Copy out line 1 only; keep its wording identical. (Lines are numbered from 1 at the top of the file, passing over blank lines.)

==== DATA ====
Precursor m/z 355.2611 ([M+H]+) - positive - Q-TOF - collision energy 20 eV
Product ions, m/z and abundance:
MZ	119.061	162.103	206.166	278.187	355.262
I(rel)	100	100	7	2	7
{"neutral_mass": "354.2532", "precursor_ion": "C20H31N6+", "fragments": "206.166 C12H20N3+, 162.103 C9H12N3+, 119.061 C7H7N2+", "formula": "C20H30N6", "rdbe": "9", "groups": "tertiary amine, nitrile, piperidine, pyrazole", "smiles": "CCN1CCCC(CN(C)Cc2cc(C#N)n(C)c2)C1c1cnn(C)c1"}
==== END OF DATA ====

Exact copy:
Precursor m/z 355.2611 ([M+H]+) - positive - Q-TOF - collision energy 20 eV